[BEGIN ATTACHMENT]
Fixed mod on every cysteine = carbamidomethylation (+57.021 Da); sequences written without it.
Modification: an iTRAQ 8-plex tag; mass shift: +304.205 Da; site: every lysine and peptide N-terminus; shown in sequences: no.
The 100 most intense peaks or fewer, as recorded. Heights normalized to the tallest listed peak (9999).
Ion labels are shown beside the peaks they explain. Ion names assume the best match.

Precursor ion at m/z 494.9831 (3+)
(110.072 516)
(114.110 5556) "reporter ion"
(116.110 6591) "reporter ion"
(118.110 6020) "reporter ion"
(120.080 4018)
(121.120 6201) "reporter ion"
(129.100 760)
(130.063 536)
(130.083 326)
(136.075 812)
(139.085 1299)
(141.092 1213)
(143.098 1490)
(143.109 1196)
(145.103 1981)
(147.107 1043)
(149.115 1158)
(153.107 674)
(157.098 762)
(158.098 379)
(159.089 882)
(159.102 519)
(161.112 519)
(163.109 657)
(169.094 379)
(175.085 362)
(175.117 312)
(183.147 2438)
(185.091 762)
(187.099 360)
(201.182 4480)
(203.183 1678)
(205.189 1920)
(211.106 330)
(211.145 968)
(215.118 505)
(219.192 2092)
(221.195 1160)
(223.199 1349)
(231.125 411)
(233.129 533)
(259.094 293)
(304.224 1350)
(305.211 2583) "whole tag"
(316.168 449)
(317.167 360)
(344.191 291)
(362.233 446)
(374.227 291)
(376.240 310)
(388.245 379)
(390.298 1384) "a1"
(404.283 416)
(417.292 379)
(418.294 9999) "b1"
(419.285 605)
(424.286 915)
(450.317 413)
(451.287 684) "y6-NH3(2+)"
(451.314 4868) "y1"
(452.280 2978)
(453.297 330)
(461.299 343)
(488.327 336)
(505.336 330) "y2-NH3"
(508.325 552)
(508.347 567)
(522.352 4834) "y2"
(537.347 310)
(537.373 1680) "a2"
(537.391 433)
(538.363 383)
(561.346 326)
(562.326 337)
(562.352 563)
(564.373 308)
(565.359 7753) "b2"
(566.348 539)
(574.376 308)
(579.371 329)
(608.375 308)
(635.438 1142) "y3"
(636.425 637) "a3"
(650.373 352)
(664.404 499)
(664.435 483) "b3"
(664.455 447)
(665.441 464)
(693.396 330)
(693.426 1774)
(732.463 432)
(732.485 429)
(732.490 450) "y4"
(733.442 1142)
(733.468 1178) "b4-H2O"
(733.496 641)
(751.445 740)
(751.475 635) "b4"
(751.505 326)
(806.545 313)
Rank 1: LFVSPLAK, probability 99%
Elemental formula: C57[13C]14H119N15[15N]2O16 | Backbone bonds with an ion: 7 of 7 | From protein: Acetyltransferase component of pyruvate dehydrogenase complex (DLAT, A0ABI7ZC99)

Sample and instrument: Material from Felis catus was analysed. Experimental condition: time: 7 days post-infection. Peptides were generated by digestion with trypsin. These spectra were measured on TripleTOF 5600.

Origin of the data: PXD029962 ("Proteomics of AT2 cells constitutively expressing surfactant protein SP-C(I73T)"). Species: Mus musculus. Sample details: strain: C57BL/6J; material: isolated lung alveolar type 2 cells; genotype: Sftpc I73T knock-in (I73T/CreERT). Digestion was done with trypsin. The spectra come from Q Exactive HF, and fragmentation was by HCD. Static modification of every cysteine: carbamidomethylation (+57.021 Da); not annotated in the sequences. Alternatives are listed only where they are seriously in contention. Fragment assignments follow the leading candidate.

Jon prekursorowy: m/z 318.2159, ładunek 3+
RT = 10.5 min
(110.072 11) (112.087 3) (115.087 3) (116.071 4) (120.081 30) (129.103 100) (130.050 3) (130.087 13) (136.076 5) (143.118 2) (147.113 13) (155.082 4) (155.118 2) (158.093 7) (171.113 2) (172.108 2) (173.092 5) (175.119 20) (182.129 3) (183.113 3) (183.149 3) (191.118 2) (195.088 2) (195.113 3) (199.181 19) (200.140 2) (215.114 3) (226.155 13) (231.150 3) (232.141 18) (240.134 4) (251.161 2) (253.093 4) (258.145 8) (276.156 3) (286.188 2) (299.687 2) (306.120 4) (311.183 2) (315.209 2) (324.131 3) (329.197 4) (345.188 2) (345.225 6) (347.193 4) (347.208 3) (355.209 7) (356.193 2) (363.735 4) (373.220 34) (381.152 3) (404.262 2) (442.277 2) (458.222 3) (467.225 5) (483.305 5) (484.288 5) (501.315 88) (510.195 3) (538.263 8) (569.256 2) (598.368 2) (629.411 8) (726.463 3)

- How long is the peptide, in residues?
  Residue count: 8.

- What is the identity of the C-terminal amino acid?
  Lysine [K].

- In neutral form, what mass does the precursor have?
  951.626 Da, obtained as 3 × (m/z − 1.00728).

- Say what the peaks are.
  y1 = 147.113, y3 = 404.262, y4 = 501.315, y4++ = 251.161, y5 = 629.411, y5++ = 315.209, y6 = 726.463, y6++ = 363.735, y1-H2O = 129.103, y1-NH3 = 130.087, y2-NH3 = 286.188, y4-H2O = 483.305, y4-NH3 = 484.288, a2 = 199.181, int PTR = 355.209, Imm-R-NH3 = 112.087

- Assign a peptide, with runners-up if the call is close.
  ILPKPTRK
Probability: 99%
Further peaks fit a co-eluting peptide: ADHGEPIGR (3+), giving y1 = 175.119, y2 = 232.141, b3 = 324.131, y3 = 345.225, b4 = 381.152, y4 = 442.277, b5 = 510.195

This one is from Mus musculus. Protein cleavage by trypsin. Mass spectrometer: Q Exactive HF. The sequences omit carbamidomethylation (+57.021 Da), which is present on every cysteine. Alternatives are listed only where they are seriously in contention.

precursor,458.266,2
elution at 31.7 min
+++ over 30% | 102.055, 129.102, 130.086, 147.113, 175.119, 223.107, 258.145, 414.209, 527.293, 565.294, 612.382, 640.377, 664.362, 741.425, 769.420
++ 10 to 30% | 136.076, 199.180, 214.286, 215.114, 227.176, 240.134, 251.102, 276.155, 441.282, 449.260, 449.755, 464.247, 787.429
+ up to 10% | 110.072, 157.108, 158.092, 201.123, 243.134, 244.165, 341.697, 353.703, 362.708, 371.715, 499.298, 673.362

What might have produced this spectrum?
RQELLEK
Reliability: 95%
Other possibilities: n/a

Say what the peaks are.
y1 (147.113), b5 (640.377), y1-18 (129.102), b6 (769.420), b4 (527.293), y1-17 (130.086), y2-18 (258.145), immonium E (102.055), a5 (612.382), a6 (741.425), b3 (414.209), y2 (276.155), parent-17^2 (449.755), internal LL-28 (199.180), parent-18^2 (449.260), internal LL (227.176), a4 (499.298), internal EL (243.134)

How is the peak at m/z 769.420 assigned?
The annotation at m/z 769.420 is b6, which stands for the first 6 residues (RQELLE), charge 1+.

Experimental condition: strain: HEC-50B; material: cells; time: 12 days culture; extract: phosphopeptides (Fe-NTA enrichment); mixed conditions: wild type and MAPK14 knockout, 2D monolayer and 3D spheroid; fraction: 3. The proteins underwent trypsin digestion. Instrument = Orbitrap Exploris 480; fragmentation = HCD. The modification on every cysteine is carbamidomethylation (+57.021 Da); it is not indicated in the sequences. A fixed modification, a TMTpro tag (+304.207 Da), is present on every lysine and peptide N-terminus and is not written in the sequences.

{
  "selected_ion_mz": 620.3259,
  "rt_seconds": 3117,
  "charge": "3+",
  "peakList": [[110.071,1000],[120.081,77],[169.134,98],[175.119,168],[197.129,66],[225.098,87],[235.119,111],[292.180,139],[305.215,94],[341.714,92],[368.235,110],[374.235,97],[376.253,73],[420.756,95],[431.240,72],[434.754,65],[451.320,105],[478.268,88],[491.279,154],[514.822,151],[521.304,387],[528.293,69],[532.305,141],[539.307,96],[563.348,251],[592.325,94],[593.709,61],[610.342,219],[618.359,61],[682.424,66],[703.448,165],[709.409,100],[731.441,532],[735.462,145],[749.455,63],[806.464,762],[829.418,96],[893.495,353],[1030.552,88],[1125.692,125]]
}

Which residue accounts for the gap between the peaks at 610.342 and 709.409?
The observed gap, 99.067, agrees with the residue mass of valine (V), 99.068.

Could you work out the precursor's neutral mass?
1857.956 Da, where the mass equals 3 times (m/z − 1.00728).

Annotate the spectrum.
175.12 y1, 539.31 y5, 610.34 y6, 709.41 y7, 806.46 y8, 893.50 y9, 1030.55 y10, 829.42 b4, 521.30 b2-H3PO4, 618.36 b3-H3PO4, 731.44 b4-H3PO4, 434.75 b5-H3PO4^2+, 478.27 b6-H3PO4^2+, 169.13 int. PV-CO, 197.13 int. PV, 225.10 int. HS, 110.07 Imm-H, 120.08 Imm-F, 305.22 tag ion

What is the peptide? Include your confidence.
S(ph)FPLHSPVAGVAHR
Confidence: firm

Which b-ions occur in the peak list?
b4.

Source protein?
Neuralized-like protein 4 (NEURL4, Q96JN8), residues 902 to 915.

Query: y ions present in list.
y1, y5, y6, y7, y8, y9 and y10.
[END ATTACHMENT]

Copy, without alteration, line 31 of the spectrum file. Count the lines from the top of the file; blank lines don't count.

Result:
(175.085 362)